Lukegate: Step 1) Tim Russert books the tired Carville-Matalin act more than 35 times on his Meet the Press talk show, boosting their bankability on the lucrative lecture circuit. Step 2) Carville--with Russert's eager prodding--also uses their most recent, conveniently-timed MTP appearance to plug his new XM Satellite radio sports show. ... That's smarmily venal enough, you say? Wrong! Step 3) Carville's co-host on the XM show is Russert's son, Luke, who is "currently a sophomore at Boston College." Russert and Carville joke about this on the air but don't quite have the balls to actually inform viewers of the key conflict:
Okay, please take this with a grain of Cheesehead salt, but um, I have a reason why conservatives could root for the Carolina Panthers against those dreaded Chicago Bears today. Bears QB Kyle Orton? Big liberal. In the midst of some research into the weird absence of the words "Kerry" and "Hillary" within 50 words of each other in the fall of 2004, I came across this USA Today piece, where an Orton teammate at Purdue related, "He said that if John Kerry doesn't get elected, he's going to throw himself headlong into the Hillary Clinton camp." The report had more detail:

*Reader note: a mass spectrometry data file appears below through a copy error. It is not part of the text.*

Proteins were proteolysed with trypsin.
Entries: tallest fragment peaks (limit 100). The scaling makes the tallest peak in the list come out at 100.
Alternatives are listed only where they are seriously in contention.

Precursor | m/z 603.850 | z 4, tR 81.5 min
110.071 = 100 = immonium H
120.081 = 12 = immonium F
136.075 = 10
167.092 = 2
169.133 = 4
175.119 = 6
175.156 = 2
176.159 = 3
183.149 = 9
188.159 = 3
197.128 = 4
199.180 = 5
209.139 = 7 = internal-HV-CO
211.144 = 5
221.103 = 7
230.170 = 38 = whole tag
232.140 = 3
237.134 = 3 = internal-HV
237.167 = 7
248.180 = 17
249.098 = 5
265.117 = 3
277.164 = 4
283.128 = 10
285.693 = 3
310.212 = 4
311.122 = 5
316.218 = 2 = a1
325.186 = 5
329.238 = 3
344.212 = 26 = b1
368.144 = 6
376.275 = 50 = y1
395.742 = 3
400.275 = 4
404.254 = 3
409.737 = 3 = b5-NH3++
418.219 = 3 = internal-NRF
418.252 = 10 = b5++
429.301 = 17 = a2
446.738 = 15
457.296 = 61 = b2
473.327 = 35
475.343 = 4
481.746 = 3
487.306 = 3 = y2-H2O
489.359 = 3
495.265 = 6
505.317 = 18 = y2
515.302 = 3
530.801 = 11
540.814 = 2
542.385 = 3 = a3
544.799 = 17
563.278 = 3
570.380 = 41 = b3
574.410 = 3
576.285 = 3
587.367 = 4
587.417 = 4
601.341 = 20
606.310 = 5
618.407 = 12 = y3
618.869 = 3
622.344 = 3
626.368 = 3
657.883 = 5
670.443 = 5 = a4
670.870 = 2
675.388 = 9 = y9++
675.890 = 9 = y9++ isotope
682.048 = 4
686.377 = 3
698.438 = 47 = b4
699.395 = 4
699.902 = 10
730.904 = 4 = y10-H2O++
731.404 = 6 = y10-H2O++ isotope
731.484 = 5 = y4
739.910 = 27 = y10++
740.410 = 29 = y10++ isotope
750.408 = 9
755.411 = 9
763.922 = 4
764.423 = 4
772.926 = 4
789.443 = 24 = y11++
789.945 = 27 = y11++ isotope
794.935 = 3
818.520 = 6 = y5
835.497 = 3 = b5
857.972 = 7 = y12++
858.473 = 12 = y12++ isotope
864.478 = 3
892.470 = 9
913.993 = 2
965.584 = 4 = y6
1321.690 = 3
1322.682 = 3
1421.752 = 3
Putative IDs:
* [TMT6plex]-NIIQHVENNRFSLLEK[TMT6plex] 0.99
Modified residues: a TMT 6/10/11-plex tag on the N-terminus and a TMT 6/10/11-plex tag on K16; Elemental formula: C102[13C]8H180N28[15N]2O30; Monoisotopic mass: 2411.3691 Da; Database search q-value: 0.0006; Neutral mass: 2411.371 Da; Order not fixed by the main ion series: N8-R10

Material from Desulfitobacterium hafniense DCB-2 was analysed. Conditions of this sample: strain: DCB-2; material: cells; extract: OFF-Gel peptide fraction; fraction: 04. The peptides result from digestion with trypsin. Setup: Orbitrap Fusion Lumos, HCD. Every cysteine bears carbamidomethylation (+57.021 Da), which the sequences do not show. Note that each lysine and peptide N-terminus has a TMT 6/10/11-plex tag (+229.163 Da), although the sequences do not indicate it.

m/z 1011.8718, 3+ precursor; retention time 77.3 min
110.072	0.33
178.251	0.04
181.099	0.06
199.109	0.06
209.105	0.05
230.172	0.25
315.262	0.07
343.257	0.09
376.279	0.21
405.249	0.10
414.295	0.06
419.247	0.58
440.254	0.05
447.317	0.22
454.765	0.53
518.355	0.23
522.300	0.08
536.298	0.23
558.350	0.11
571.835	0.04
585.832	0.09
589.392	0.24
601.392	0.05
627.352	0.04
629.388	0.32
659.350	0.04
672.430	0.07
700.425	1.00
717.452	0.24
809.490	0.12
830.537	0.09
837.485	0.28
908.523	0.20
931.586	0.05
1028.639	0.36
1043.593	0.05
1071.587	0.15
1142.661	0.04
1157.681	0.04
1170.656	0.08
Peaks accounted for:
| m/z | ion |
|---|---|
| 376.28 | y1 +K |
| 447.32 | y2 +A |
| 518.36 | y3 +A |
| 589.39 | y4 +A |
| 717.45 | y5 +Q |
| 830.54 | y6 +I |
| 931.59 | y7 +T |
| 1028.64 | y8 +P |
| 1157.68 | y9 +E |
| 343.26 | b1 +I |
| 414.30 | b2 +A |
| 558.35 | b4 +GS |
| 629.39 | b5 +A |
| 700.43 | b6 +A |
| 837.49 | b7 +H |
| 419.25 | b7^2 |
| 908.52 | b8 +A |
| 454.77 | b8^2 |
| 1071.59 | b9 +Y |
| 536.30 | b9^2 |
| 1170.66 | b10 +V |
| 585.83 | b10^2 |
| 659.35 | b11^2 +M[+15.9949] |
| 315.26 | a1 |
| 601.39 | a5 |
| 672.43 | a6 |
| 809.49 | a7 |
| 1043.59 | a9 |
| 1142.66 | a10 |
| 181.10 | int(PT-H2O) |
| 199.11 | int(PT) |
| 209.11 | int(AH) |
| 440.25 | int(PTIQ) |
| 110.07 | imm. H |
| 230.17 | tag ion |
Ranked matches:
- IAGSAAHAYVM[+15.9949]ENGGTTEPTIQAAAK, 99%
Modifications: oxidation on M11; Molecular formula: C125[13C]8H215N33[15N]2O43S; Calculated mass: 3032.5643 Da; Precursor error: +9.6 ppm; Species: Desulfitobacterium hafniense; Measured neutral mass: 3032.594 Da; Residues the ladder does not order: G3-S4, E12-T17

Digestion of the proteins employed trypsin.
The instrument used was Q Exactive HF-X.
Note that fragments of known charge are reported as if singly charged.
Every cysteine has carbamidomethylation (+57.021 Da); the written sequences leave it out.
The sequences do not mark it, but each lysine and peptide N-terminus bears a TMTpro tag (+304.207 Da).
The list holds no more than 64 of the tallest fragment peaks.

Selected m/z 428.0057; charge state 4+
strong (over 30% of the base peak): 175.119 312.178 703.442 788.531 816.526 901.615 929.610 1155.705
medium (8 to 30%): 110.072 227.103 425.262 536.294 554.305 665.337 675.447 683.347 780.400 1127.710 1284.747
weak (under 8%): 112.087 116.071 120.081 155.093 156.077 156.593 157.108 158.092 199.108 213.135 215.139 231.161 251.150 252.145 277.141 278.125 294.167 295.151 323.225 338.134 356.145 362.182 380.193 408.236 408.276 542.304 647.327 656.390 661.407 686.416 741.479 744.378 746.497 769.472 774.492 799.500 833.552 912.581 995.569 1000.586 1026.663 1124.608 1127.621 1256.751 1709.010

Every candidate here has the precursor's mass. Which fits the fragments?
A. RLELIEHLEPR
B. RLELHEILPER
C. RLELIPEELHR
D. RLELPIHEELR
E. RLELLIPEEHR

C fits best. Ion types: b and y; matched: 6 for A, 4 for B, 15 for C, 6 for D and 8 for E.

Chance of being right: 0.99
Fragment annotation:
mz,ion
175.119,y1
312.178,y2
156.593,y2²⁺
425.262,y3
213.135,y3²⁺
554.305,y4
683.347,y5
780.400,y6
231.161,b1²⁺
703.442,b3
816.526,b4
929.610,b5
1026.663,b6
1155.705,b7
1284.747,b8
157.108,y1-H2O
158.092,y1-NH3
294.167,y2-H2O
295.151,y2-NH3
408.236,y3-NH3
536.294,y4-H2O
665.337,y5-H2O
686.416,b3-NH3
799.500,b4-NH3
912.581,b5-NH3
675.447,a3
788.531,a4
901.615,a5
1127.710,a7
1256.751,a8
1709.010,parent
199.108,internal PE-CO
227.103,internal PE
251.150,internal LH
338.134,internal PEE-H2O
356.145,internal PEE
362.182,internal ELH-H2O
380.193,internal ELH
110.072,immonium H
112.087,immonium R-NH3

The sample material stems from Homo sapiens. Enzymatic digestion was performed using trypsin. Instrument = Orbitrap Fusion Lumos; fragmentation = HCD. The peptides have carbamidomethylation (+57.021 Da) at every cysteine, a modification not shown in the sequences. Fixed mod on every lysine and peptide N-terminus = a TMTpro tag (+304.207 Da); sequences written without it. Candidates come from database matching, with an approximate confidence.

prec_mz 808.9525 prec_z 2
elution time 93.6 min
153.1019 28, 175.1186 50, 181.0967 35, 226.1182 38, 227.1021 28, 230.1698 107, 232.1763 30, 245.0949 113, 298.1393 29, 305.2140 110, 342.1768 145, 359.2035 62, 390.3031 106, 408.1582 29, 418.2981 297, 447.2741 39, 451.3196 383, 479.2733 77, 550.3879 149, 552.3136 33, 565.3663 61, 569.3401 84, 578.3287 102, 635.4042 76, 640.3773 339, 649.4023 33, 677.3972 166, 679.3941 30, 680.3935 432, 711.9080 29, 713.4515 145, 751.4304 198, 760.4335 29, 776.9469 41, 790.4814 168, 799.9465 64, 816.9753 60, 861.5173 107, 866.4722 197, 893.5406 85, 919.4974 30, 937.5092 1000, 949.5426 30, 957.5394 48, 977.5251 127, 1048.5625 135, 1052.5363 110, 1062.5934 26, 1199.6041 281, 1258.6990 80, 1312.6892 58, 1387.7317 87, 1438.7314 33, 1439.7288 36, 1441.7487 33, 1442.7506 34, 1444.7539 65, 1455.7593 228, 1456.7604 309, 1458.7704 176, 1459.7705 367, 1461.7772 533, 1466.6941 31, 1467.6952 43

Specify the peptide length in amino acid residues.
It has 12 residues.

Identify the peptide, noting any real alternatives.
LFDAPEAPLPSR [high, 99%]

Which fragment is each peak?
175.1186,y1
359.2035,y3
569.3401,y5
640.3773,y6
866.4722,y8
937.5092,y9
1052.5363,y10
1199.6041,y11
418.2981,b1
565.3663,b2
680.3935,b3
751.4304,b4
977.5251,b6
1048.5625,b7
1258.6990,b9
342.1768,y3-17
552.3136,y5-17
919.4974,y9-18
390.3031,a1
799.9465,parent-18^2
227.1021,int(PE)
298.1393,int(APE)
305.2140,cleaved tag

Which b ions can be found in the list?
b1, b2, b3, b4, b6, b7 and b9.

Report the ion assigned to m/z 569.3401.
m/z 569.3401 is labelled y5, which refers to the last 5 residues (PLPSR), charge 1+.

Now he understands that Orton's success on the football field could one day be seen as the introduction of an ambitious liberal democrat to a larger audience.
One side benefit to my beloved Redskins advancing in the playoffs is the incredibly awkward position it's forced upon the Seattle Times. Even their liberal friends at the Washington Post found it notable enough to point out how Seattle Times' policy regarding Native American-inspired nicknames has put them in a bind regarding their coverage of this week's playoff game: